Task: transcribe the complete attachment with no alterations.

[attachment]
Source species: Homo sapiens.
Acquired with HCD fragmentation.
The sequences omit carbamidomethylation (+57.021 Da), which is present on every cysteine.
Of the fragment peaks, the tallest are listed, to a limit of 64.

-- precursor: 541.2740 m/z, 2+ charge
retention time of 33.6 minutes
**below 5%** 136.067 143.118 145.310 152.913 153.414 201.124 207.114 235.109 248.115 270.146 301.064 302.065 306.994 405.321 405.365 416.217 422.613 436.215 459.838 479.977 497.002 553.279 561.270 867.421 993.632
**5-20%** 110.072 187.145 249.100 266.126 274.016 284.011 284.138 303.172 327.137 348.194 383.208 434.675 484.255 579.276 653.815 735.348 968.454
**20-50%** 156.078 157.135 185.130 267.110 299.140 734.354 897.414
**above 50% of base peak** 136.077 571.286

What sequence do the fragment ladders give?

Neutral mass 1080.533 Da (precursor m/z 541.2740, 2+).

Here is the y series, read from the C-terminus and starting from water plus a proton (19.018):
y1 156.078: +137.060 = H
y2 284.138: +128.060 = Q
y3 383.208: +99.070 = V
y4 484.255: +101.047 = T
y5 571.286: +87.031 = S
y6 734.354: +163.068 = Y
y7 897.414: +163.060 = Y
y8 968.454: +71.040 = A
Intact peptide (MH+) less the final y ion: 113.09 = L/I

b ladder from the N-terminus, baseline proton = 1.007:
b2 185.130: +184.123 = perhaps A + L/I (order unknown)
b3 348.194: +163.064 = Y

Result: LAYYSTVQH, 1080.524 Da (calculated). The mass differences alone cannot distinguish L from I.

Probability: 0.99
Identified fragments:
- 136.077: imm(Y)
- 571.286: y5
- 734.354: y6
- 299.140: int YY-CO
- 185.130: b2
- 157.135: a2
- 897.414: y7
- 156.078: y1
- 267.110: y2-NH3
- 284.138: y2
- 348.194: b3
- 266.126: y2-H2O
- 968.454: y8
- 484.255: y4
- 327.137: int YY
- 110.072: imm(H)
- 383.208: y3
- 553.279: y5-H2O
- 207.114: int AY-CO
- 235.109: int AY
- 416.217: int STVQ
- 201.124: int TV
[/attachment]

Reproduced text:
Source species: Homo sapiens.
Acquired with HCD fragmentation.
The sequences omit carbamidomethylation (+57.021 Da), which is present on every cysteine.
Of the fragment peaks, the tallest are listed, to a limit of 64.

-- precursor: 541.2740 m/z, 2+ charge
retention time of 33.6 minutes
**below 5%** 136.067 143.118 145.310 152.913 153.414 201.124 207.114 235.109 248.115 270.146 301.064 302.065 306.994 405.321 405.365 416.217 422.613 436.215 459.838 479.977 497.002 553.279 561.270 867.421 993.632
**5-20%** 110.072 187.145 249.100 266.126 274.016 284.011 284.138 303.172 327.137 348.194 383.208 434.675 484.255 579.276 653.815 735.348 968.454
**20-50%** 156.078 157.135 185.130 267.110 299.140 734.354 897.414
**above 50% of base peak** 136.077 571.286

What sequence do the fragment ladders give?

Neutral mass 1080.533 Da (precursor m/z 541.2740, 2+).

Here is the y series, read from the C-terminus and starting from water plus a proton (19.018):
y1 156.078: +137.060 = H
y2 284.138: +128.060 = Q
y3 383.208: +99.070 = V
y4 484.255: +101.047 = T
y5 571.286: +87.031 = S
y6 734.354: +163.068 = Y
y7 897.414: +163.060 = Y
y8 968.454: +71.040 = A
Intact peptide (MH+) less the final y ion: 113.09 = L/I

b ladder from the N-terminus, baseline proton = 1.007:
b2 185.130: +184.123 = perhaps A + L/I (order unknown)
b3 348.194: +163.064 = Y

Result: LAYYSTVQH, 1080.524 Da (calculated). The mass differences alone cannot distinguish L from I.

Probability: 0.99
Identified fragments:
- 136.077: imm(Y)
- 571.286: y5
- 734.354: y6
- 299.140: int YY-CO
- 185.130: b2
- 157.135: a2
- 897.414: y7
- 156.078: y1
- 267.110: y2-NH3
- 284.138: y2
- 348.194: b3
- 266.126: y2-H2O
- 968.454: y8
- 484.255: y4
- 327.137: int YY
- 110.072: imm(H)
- 383.208: y3
- 553.279: y5-H2O
- 207.114: int AY-CO
- 235.109: int AY
- 416.217: int STVQ
- 201.124: int TV